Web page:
Another speaker at Power To The Pixel will be Pierre-Mathieu Fortin, Head of Creation, Online Content, at Radio Canada, the French-language services of the CBC. Fortin has collaborated with Peter Greenaway and Robert Lepage and sees French-speaking Canada as well placed for transmedia innovation. “It is a very healthy medium right now and it is becoming very interesting. The French and English speaking parts of Canada do not have the same issues to deal with. For English-language Canada, the challenge is having to compete with all the English content, either from America or from the UK, whereas in French-speaking Canada, the star system has been built, everyone knows everyone, and it’s a bit of a Fantasy Island.”
Fortin continues: “There is a kind of bulimia for content now. People really want it. And the more you give them, the more they will come and see it. When you’re part of a smaller community, like we are here, we’re not faced with the immensity of the English speaking audience, so we are always having to weigh the content - how much are you going to invest, and how many people are you going to get in at the other end? But not having to please so many people, we are able to do quirkier things. So we build more and more content, to keep people connected to our channels, to our brands and to the shows that we are producing.”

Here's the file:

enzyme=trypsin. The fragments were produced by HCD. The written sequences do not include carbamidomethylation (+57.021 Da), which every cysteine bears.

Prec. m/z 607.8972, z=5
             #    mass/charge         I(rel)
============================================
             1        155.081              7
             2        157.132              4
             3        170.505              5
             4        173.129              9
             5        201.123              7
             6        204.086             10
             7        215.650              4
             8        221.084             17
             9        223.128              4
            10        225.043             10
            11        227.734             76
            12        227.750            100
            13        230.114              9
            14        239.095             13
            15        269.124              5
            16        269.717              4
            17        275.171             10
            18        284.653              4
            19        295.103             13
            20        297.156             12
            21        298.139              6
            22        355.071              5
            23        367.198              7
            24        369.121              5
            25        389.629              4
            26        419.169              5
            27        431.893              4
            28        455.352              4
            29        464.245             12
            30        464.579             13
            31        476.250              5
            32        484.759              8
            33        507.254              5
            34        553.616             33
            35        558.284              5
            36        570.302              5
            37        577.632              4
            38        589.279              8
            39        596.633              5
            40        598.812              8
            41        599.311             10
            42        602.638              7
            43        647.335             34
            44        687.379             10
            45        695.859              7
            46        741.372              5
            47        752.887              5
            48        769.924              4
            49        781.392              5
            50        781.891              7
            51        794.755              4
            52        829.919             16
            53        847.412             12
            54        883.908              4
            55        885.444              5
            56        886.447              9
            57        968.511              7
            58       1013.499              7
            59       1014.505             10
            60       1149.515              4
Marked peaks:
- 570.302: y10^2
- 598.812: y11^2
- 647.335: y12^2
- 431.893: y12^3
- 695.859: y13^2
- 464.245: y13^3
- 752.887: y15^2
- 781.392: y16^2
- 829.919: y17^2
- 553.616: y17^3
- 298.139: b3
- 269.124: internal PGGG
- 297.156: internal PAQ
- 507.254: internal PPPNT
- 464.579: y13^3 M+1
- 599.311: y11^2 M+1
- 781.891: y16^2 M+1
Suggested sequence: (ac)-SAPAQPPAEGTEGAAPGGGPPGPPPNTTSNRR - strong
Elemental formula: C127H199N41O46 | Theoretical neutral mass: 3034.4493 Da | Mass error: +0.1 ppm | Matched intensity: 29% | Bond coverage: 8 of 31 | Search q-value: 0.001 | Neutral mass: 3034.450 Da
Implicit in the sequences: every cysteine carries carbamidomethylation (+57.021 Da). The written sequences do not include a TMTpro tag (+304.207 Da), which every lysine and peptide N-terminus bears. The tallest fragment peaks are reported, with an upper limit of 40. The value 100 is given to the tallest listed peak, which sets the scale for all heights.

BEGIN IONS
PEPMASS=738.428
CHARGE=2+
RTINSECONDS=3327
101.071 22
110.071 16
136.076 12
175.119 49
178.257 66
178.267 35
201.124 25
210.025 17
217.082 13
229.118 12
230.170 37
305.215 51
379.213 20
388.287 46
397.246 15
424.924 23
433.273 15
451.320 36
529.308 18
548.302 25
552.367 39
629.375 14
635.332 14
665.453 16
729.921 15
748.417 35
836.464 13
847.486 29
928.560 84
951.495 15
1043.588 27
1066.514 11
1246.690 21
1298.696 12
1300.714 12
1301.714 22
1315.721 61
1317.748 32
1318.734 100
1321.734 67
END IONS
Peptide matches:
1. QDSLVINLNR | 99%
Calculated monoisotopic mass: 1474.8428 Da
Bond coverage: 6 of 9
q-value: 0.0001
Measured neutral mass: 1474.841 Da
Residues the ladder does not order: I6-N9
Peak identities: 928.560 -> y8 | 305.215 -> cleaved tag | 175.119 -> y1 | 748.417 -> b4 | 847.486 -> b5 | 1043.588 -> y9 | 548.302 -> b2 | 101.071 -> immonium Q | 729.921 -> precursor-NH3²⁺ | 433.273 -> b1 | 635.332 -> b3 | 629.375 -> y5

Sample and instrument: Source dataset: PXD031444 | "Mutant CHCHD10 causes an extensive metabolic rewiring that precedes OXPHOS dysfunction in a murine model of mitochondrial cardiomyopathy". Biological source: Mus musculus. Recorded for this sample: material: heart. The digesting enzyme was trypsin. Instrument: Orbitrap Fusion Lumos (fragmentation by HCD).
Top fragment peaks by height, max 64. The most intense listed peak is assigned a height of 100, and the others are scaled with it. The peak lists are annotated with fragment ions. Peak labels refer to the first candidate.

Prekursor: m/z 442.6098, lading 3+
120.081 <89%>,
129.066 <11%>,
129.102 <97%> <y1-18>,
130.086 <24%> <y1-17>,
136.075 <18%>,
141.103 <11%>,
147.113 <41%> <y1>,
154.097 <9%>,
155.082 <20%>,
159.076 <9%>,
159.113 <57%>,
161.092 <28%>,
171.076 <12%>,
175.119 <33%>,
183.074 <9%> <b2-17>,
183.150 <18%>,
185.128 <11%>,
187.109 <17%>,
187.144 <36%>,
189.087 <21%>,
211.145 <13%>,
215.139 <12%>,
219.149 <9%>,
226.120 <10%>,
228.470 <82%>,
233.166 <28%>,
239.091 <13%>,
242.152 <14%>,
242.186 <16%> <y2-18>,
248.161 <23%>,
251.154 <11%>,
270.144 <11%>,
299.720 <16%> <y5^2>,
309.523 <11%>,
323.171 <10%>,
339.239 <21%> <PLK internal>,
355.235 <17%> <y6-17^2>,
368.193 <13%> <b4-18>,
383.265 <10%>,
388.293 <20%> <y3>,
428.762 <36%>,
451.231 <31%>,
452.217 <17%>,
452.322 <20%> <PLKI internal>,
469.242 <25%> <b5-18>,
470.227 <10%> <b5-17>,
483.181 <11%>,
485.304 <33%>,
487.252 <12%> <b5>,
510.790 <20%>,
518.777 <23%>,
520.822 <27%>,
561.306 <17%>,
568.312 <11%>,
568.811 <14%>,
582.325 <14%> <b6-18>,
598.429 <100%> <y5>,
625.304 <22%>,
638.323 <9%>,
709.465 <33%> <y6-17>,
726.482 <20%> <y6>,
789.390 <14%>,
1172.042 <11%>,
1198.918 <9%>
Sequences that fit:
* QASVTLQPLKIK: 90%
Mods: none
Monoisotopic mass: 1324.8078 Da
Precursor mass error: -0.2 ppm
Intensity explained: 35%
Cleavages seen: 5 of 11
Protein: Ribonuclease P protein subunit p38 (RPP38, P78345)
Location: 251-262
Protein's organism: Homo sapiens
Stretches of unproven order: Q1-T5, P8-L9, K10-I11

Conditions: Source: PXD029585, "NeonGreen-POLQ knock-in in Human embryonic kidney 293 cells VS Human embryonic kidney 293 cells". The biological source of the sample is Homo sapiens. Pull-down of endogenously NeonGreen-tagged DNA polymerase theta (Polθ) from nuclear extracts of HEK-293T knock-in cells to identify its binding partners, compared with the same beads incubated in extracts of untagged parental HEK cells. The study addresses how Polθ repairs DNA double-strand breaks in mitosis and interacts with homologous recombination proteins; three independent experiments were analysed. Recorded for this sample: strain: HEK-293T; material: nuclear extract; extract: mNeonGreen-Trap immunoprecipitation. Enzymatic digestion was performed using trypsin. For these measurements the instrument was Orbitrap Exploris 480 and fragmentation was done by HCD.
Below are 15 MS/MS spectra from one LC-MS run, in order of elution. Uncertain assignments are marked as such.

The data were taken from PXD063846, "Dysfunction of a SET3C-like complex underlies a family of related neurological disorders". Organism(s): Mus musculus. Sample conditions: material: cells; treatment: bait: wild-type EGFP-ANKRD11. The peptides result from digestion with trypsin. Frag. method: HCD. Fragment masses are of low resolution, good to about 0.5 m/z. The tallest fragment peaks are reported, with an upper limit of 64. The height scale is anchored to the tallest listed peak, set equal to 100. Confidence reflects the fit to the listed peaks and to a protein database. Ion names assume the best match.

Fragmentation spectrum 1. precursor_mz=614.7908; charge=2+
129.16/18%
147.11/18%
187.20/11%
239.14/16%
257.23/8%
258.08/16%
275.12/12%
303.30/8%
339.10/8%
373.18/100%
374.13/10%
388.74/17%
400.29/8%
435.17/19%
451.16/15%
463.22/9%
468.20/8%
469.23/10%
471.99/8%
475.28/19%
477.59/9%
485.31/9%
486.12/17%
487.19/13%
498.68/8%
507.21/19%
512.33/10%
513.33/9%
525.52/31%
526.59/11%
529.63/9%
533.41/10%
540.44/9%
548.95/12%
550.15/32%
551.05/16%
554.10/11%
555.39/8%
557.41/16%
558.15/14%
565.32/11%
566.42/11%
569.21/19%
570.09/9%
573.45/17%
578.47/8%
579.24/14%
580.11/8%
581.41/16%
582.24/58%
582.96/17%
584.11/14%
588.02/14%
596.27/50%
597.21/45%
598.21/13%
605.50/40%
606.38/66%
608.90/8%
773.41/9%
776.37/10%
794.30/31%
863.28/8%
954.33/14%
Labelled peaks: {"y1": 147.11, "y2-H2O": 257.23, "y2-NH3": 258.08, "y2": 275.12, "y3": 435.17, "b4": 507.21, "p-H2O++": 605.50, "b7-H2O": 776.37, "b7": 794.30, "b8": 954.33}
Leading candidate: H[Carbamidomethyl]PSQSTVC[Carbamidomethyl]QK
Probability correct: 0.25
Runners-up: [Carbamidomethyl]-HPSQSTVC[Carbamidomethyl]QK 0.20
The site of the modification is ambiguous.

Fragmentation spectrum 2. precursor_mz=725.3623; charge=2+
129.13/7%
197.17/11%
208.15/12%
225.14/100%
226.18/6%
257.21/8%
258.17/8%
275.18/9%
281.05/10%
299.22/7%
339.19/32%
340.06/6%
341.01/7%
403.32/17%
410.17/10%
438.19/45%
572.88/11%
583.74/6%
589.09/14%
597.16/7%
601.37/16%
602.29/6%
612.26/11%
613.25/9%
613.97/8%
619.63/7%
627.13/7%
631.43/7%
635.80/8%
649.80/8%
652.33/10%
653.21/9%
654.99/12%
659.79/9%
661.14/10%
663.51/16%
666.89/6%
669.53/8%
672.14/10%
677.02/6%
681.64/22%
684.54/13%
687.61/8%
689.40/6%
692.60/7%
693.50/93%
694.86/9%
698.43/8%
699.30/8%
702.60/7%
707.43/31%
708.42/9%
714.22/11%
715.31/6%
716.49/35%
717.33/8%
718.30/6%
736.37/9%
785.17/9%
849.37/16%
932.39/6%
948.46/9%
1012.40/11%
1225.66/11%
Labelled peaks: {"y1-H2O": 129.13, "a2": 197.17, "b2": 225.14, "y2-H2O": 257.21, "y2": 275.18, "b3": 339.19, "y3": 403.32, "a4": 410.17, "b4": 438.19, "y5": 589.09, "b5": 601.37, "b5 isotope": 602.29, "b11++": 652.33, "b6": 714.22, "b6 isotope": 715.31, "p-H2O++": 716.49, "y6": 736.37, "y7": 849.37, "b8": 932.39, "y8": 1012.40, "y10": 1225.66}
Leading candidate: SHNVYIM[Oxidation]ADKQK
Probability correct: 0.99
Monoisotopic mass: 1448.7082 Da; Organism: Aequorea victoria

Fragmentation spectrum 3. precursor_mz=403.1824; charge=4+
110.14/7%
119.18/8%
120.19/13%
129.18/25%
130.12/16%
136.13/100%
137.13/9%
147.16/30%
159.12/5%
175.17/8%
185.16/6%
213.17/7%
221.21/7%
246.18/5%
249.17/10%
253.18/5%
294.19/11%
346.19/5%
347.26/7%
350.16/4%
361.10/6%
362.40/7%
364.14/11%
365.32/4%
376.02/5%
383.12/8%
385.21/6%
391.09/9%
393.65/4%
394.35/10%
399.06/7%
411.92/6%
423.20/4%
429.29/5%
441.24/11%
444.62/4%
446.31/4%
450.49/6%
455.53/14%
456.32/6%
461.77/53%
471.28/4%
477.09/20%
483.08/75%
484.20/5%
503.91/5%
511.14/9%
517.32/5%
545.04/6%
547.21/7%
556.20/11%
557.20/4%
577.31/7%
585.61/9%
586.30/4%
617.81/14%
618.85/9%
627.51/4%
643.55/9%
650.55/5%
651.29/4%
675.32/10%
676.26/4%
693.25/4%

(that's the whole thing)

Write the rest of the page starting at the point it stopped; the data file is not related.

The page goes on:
Fortin notes how traditional workflows have been shattered by the digital world, presenting new challenges and new opportunities: “Previously, we have been used to writing a TV show, producing it, getting it out there, then waiting for feedback from the critics or the audience numbers, then we could see if we could do the next one. There wasn’t that much reaction to what you were putting out there. Now, in 2012, you can have a huge Hollywood blockbuster that can tank in 24 hours based solely on the online reaction. The way people are accessing content is ever-changing, and you have to keep them engaged.”
“We’re all dealing with audiences that have ADD, but we’re trying to keep them inside our brand. This is basically what transmedia is about.”